Articles Posted in Damages

Nerisa Williams was 43 years old when she underwent a hysterectomy that was completed by her gynecologist, Dr. Kenneth Baker. During the surgery, Dr. Baker unknowingly transected or cut Williams’s ureter. The ureter is made up of two tubes of smooth muscle fibers that propel urine from the kidneys to the urinary bladder in an adult. The ureters are paired and described as muscular ducts with narrow openings that carry urine from the kidneys to the bladder.

Because of the transection of the ureter, Williams developed permanent urinary incontinence.

She sued Dr. Baker, alleging that his negligent conduct in the surgery led to the need for a second surgery, which caused even more medical complications.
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Elizabeth McNamara was 63 when she underwent a right hip replacement that was done by an orthopedic surgeon, Dr. David Weissberg. After the surgery, she developed right foot drop and was diagnosed as having an injured peroneal nerve.

McNamara continued to suffer the foot drop and numbness in her right leg — problems that caused her to fall and necessitated the use of a leg brace for walking and modifications to her car so that she was able to drive.

McNamara and her husband filed a lawsuit against Dr. Weissberg, maintaining that the nerve injury resulted from either his misplacement of a surgical retractor or application of excessive force on the right leg during the surgery.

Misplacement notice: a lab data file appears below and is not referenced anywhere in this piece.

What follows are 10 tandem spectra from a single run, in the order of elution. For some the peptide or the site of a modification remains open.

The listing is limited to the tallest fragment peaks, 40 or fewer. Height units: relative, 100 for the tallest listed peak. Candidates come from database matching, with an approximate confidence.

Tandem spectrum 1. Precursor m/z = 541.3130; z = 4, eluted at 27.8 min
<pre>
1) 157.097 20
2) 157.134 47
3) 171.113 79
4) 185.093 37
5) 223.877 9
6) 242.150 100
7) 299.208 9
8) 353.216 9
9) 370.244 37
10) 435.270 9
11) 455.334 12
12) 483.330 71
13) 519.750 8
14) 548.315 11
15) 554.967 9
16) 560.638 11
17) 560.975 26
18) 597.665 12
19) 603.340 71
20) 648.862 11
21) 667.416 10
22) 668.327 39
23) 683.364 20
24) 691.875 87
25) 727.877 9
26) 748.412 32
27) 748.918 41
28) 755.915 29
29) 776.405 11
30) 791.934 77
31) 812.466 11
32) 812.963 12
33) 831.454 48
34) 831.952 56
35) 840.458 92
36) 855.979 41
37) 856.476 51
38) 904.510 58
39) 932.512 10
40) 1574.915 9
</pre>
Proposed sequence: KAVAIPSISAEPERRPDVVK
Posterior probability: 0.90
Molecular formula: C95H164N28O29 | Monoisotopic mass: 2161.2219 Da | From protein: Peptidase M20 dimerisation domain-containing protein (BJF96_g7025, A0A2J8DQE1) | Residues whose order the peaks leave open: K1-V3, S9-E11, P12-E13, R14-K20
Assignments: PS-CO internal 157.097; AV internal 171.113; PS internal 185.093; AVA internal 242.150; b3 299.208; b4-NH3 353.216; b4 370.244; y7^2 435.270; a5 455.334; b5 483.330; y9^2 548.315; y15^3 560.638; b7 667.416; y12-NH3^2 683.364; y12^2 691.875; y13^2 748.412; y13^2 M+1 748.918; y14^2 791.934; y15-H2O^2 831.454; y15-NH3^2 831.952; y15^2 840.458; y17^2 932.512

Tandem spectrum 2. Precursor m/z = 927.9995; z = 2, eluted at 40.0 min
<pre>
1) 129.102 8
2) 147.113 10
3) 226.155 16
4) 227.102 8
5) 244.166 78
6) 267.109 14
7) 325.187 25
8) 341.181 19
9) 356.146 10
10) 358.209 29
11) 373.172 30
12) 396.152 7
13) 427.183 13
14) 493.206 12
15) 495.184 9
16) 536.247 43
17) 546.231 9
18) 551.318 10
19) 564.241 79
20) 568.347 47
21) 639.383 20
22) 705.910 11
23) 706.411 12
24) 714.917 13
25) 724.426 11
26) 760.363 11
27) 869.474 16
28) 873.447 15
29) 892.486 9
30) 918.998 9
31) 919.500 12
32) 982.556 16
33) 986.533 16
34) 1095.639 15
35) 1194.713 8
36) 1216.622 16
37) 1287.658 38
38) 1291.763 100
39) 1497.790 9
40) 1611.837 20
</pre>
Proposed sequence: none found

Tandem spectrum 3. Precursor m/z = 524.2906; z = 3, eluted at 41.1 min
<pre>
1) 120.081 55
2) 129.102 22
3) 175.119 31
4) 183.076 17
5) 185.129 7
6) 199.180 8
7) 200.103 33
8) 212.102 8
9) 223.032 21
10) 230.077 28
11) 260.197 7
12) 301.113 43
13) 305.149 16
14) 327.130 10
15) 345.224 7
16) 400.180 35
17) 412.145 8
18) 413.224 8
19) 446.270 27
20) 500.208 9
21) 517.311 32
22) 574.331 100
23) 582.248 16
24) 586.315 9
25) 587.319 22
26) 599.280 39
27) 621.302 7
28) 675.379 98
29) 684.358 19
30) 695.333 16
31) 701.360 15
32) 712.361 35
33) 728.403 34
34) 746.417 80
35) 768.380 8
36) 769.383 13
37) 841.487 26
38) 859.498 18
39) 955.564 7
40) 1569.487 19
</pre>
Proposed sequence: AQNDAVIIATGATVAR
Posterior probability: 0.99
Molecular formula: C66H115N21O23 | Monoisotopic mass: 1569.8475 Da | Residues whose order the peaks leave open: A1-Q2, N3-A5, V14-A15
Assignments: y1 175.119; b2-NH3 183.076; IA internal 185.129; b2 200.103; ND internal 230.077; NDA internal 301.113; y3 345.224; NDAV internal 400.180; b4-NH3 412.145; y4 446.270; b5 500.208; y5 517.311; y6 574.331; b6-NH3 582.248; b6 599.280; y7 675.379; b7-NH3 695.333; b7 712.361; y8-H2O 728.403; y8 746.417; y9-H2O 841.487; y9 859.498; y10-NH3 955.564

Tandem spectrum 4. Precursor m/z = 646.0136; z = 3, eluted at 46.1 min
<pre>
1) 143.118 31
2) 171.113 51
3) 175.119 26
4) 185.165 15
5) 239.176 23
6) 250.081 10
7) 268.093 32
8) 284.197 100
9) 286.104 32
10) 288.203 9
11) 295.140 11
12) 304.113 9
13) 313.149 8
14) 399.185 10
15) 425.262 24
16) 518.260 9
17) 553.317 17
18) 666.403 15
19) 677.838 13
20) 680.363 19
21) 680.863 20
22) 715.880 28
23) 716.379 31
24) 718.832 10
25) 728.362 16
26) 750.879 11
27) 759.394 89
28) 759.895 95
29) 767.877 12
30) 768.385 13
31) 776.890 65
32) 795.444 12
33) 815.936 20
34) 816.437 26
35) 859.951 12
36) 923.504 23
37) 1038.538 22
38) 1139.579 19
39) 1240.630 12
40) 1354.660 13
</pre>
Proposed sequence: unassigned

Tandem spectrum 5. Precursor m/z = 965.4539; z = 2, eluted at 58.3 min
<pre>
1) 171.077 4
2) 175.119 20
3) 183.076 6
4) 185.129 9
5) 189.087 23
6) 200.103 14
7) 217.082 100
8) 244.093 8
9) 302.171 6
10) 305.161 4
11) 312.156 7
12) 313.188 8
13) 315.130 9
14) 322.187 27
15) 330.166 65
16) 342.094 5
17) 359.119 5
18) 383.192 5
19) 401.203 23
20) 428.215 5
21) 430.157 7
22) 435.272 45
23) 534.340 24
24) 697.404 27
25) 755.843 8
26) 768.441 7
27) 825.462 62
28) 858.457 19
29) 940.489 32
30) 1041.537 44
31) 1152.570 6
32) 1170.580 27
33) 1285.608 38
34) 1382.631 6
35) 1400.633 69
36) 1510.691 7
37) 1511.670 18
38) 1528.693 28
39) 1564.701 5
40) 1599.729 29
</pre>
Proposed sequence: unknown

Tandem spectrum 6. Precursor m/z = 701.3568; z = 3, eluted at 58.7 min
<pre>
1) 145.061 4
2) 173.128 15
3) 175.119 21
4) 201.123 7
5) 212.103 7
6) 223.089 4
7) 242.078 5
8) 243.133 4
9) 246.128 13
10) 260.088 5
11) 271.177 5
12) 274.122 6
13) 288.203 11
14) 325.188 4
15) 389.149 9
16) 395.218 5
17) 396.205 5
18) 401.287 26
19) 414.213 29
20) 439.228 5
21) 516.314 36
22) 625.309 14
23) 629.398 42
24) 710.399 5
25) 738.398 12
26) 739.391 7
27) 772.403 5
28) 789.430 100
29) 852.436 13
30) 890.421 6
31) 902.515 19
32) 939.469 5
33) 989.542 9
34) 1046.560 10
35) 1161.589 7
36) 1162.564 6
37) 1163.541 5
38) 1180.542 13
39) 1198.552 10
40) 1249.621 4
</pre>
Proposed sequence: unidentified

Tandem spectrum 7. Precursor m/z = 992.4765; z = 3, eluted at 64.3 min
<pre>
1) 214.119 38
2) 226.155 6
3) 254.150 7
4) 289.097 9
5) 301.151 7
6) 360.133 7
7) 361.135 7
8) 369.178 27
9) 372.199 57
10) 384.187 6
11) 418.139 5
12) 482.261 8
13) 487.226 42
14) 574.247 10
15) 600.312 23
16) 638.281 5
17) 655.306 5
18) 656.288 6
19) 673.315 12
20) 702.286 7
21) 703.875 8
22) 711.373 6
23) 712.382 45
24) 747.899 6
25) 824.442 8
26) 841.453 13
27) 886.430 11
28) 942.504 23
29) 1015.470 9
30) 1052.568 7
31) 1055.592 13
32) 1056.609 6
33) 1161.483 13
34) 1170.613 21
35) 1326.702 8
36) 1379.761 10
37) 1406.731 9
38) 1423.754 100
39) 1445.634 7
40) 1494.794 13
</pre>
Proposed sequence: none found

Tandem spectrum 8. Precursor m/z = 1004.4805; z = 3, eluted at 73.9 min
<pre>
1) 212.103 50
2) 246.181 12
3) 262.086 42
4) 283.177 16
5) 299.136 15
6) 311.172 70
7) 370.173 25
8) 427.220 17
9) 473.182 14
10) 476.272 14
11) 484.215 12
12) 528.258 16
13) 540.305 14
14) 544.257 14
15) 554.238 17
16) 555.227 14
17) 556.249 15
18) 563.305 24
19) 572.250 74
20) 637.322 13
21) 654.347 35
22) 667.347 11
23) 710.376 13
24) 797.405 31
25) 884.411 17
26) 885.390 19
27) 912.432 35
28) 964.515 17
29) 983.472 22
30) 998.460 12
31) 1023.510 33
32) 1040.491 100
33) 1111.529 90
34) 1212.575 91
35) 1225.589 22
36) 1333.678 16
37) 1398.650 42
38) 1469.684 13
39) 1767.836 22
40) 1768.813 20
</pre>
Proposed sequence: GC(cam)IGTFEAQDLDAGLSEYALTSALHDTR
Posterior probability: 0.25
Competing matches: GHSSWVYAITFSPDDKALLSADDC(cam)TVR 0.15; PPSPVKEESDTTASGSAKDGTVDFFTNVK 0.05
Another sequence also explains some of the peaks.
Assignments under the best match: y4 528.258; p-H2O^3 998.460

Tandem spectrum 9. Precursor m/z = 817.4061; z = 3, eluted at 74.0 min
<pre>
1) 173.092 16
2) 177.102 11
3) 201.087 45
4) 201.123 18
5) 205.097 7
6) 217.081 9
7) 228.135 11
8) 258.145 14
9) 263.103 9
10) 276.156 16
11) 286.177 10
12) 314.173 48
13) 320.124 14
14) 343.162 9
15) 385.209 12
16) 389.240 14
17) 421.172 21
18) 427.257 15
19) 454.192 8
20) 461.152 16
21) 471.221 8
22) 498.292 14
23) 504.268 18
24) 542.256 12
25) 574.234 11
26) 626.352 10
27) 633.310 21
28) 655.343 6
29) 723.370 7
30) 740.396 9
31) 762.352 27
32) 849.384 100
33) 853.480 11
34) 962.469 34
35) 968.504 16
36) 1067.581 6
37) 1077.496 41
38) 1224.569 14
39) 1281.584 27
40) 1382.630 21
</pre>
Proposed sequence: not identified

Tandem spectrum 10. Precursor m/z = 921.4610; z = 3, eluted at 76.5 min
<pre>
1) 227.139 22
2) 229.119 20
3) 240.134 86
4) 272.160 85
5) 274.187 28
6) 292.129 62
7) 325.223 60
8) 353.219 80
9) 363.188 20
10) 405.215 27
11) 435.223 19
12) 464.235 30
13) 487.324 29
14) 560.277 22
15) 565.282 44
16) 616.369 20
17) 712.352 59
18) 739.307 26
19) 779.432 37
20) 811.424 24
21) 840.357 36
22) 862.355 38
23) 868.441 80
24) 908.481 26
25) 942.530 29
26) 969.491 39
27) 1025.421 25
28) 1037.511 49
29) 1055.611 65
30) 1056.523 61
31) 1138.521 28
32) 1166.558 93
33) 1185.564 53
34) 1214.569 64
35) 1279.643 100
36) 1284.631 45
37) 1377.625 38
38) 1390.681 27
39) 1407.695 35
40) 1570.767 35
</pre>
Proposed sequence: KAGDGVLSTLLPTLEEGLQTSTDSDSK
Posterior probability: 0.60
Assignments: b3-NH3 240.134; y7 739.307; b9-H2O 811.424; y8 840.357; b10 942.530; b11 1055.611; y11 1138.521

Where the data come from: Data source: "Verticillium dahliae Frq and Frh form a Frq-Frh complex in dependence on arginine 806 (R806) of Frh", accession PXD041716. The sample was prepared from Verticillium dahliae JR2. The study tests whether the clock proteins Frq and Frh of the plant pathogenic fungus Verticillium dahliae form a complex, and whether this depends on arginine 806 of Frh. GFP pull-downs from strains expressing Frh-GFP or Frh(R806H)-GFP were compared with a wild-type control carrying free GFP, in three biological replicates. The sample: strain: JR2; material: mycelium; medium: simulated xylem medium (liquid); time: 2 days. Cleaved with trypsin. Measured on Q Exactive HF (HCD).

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The Florida Supreme Court has struck down a state law that capped noneconomic damages in medical malpractice injury lawsuits that stood at $1 million. The high court found that the law violates the equal protection clause of the Florida Constitution.

In this 4-3 decision, the Florida Supreme Court affirmed the Fourth District Court of Appeals’ 2015 decision that found that the cap, established by Florida statute, does not pass the rational basis test because the law arbitrarily reduces medical malpractice claimants’ rights to full compensation when there are multiple claimants and because it “does not bear a rational relationship” to its stated purpose of addressing an alleged medical malpractice insurance crisis in the state.

The decision relied heavily on the Florida Supreme Court’s 2014 decision in Estate of McAll v. United States that struck down the cap on noneconomic damages in wrongful death cases for many of the same reasons.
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